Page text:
Luke over the years

In 1940, the U.S. Army sent a representative to Arizona to choose a site for an Army Air Corps training field for advanced training in conventional fighter aircraft. The city of Phoenix bought 1,440 acres of land, which they leased to the government at $1 a year effective March 24, 1941. On March 29, 1941, the Del. E. Webb Construction Co. began excavation for the first building at what would later become Luke Field.

The first class of 45 students, Class 41 F, arrived June 6, 1941, to begin advanced flight training in the AT-6, although only a few essential buildings had been completed. Flying out of Sky Harbor Airport until the Luke runways were ready, pilots received 10 weeks of instruction and the first class graduated Aug. 15, 1941. Capt. Barry Goldwater served as director of ground training the following year.

During World War II, Luke was the largest fighter training base in the Air Corps, graduating more than 12,000 fighter pilots from advanced and operational courses in the AT-6, P-40, P-51 and P-38, earning the nickname, “Home of the Fighter Pilot.”


The majority of heavy maintenance for Luke Field’s aircraft was performed by civilians during WWII.


Luke’s one millionth flying hour
On Feb. 7, 1944, Luke Field completed 1,000,000 hours of flying, a milestone in its progress and development. As the hour of expectancy approached, Col. John C. Nissley, commanding officer, climbed into ship X-1 and logged the remaining minutes. On the flightline to greet Col. Nissley were Col. Lester S. Harris, director of training, under whose supervision the total flying time was amassed, Maj. Hugh A. Griffith, Jr., base operations officer, and Capt. William A. Payton, assistant operations officer.


Maj. Gen. John Meyer, 12th Air Force commander, accepted the first F-5A Freedom Fighter on April 30, 1964, for Luke’s F-5 International Fighter Training Program.


A new hospital opened at Luke Air Force Base on Nov. 8, 1974, and replaced the temporary structure built in 1942.


In July 1987, the Reserve function at Luke changed when the 302nd Special Operations Squadron deactivated its helicopter function, and the 944th Tactical Fighter Group was activated to fly the F-16C/D at Luke Air Force Base.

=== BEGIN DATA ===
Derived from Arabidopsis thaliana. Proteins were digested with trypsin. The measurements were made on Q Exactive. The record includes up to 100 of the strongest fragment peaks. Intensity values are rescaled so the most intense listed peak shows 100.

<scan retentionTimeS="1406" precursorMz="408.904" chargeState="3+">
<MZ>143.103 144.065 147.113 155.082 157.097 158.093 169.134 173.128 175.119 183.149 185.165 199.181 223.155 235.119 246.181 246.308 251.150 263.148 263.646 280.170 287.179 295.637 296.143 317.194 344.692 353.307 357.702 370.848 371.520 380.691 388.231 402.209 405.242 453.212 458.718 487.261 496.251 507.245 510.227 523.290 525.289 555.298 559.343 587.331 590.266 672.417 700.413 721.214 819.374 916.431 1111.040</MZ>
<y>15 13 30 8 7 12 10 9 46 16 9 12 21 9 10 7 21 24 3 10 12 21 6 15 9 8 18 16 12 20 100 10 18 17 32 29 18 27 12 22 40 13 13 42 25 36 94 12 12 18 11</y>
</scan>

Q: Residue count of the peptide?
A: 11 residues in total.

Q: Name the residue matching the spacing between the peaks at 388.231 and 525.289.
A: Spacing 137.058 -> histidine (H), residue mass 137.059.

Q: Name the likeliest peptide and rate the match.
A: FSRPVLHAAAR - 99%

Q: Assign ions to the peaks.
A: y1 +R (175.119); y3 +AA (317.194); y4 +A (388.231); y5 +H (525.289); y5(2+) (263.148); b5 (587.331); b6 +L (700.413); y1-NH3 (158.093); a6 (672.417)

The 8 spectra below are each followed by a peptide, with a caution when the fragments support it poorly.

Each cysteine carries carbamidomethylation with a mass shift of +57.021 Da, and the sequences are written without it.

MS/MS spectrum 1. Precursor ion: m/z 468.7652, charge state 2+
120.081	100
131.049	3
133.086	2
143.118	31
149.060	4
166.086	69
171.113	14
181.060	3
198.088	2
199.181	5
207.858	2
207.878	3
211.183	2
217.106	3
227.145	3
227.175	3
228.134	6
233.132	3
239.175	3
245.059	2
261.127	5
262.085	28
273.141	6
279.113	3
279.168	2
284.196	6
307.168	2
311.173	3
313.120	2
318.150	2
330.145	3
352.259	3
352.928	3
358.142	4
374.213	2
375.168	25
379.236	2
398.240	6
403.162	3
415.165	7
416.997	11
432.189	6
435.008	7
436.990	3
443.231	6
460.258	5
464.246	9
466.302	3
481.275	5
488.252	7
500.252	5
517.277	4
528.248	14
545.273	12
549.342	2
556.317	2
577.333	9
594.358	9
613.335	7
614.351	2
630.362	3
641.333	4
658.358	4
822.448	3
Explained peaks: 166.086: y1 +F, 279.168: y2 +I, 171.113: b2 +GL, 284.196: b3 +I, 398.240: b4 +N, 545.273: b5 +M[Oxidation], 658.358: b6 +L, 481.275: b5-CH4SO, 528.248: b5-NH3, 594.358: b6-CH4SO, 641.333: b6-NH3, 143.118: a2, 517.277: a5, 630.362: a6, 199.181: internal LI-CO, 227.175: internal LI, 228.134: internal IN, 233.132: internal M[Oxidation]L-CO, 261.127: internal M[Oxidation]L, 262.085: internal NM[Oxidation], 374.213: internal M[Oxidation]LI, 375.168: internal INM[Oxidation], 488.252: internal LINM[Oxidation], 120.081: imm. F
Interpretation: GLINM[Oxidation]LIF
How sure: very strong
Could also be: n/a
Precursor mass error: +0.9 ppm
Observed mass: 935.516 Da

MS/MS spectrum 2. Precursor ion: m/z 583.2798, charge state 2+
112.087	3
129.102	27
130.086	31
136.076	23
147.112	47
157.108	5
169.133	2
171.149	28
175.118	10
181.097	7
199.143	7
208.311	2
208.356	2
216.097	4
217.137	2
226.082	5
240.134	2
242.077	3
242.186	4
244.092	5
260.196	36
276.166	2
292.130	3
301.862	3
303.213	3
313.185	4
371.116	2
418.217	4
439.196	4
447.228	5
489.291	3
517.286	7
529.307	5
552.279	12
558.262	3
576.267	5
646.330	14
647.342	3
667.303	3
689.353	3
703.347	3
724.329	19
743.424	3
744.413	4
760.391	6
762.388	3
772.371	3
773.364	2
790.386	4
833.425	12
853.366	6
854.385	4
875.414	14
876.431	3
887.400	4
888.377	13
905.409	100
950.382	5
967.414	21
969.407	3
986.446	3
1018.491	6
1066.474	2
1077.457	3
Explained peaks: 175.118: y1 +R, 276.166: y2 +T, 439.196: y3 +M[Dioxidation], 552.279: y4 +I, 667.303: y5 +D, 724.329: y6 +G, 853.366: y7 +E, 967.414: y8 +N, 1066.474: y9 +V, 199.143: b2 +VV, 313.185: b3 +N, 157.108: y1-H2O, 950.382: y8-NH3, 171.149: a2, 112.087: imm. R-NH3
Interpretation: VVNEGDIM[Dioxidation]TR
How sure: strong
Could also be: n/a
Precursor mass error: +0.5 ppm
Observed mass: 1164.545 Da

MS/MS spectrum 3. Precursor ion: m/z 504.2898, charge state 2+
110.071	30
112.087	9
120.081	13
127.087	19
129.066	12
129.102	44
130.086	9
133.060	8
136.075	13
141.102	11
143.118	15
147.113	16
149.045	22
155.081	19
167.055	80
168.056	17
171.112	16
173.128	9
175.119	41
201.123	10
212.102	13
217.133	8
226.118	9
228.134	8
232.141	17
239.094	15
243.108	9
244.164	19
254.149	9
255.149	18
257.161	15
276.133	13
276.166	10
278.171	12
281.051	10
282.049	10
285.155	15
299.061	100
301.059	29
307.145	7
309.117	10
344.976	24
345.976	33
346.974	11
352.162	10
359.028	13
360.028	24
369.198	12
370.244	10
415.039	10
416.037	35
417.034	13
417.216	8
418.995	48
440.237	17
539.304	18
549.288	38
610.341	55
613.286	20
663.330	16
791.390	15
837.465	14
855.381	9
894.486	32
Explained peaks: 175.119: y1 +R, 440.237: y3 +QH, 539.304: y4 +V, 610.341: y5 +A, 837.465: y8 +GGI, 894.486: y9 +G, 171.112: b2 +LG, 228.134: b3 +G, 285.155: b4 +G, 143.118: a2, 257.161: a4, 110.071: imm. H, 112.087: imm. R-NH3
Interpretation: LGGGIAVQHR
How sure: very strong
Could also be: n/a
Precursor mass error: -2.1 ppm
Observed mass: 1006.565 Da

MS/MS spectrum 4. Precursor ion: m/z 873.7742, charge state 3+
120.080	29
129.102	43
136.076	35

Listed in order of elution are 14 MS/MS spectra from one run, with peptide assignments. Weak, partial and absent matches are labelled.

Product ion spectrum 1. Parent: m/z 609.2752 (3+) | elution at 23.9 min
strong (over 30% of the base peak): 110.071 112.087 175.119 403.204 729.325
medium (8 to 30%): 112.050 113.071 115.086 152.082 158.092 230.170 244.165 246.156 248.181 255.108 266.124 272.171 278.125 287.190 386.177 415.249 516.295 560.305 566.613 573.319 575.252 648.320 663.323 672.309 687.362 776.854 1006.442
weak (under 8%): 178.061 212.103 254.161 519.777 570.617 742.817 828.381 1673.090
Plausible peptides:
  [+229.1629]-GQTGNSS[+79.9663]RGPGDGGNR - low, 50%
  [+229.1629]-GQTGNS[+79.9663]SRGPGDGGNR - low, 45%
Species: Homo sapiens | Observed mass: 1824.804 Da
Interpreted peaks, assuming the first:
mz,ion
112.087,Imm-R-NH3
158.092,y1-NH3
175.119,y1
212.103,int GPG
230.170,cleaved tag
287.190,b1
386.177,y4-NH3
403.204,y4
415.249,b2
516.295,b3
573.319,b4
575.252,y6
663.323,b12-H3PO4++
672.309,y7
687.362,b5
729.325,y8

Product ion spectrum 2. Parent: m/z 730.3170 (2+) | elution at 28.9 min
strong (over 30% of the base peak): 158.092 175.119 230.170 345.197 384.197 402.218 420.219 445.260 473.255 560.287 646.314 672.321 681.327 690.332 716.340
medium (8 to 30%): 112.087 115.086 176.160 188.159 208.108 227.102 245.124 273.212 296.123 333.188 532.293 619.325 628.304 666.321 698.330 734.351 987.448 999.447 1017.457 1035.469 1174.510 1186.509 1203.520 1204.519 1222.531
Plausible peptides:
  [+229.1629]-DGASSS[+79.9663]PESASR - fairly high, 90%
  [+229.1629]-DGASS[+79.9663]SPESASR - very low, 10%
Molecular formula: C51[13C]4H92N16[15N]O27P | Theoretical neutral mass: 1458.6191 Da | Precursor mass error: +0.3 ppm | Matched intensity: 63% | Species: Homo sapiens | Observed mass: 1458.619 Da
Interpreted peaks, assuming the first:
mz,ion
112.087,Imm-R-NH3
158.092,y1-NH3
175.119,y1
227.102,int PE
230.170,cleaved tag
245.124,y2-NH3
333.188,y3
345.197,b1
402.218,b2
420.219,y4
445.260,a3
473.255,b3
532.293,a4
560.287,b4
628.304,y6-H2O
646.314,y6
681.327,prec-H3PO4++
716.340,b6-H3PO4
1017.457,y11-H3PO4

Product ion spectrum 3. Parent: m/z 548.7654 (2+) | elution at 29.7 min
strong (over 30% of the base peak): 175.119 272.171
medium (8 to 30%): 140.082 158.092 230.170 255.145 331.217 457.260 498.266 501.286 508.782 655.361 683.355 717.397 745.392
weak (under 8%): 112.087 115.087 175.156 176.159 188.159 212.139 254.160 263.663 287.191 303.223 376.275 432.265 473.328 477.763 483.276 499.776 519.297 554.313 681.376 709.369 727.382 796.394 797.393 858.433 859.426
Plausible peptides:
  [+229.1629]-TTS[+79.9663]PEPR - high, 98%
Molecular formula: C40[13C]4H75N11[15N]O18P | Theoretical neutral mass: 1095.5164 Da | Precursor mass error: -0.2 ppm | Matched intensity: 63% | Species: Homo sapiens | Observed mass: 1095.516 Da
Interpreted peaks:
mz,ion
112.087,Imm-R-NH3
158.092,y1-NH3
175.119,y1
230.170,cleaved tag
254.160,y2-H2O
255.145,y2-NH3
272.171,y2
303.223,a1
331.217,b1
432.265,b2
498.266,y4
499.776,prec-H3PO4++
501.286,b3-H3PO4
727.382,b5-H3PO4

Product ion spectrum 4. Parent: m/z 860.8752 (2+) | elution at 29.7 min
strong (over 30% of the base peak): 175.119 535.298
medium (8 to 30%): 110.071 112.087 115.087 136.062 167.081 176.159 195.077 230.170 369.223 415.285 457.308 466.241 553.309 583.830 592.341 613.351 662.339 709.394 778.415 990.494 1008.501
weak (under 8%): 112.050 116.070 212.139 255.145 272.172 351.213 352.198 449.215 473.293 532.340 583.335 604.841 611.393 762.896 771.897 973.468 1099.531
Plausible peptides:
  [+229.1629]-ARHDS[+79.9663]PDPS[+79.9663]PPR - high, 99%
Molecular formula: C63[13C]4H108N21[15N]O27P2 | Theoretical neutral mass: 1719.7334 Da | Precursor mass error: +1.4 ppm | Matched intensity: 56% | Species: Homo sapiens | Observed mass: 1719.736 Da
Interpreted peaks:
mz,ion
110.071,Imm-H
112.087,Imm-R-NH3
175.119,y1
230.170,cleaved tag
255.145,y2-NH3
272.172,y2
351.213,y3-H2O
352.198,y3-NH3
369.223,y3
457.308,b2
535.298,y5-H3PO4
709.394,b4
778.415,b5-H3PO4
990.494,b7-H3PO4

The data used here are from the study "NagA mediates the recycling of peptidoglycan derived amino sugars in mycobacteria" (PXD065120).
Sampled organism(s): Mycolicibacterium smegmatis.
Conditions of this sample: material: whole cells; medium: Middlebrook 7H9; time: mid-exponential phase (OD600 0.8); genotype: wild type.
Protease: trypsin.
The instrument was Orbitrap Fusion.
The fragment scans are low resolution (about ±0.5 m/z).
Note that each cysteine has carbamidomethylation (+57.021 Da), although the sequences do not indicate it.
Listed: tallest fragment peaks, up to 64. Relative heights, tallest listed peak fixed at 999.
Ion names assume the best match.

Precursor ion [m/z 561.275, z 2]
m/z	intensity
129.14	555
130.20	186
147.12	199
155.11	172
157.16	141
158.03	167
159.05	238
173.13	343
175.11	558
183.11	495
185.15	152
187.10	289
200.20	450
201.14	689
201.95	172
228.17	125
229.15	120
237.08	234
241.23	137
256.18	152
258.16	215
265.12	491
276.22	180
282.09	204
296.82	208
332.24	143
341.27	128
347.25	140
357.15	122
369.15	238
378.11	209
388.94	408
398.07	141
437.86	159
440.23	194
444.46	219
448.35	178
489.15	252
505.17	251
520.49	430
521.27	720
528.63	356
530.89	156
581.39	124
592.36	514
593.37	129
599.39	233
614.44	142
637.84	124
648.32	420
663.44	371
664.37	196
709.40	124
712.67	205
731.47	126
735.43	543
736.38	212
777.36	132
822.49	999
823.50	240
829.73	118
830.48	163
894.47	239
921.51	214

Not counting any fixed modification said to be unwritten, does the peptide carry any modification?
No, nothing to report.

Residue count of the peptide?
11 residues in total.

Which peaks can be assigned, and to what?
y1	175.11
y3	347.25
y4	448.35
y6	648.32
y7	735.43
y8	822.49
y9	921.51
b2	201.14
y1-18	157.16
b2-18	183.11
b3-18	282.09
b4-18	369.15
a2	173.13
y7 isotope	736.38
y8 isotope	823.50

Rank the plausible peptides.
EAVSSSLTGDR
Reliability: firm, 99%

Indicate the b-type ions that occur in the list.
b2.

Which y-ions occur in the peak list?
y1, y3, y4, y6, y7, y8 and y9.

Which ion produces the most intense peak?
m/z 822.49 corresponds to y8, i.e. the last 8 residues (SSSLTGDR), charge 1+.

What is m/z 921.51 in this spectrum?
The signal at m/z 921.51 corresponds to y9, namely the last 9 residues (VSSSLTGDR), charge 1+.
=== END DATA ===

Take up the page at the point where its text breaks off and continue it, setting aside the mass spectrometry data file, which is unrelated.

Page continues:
On Sept. 21, 1994, Capt. Sharon Preszler graduated from 61st Fighter Squadron at Luke Air Force Base, becoming the first female Air Force F-16 pilot.


The 56th Fighter Wing flag with its many campaigns and awards streamers was unfurled for the first time April 1, 1994, when the wing took over host unit duties.


On Oct. 23, 1996, the 56th Fighter Wing formed the 56th Range Management Office by merging three functions. Today, the 56th Range Management Office is responsible for more than 200 military, civilian and contract personnel who operate the 1.7 million-acre Barry M. Goldwater Range and Gila Bend Air Force Auxiliary Field. They direct all operational environmental stewardship activities to ensure sustained range operations. They are also responsible for the 11 million acres of airspace assigned to Luke AFB. In resolving airspace and land management issues, they liaise directly with 15 separate Federal and State of Arizona agencies, as well as 26 Native American tribes


In 2005, the 56th Fighter Wing was the world’s largest fighter unit with eight fighter squadrons assigned that boasted an aerial fleet made up of 189 F-16 Fighting Falcons. As of today, the 56th Fighter Wing has two F-16 squadrons assigned to Luke, with additional FMS squadrons training on station, and several F-35A squadrons as well, making it the largest fighter wing in the world.


On March 13, 2013, 1st Lt Matthew J. Wetherbee, a 309th Fighter Squadron student pilot, flew Luke Air Force Base’s 1,000,000 U.S. F-16 flying hour in Tail No. 89-2157.


The F-35A Lightning II makes its first appearance March 10, 2014, at Luke Air Force Base, Arizona. The aircraft was flown in directly from the Lockheed Martin factory at Fort Worth, Texas, and is the first of 144 F-35s that will eventually be assigned to the base.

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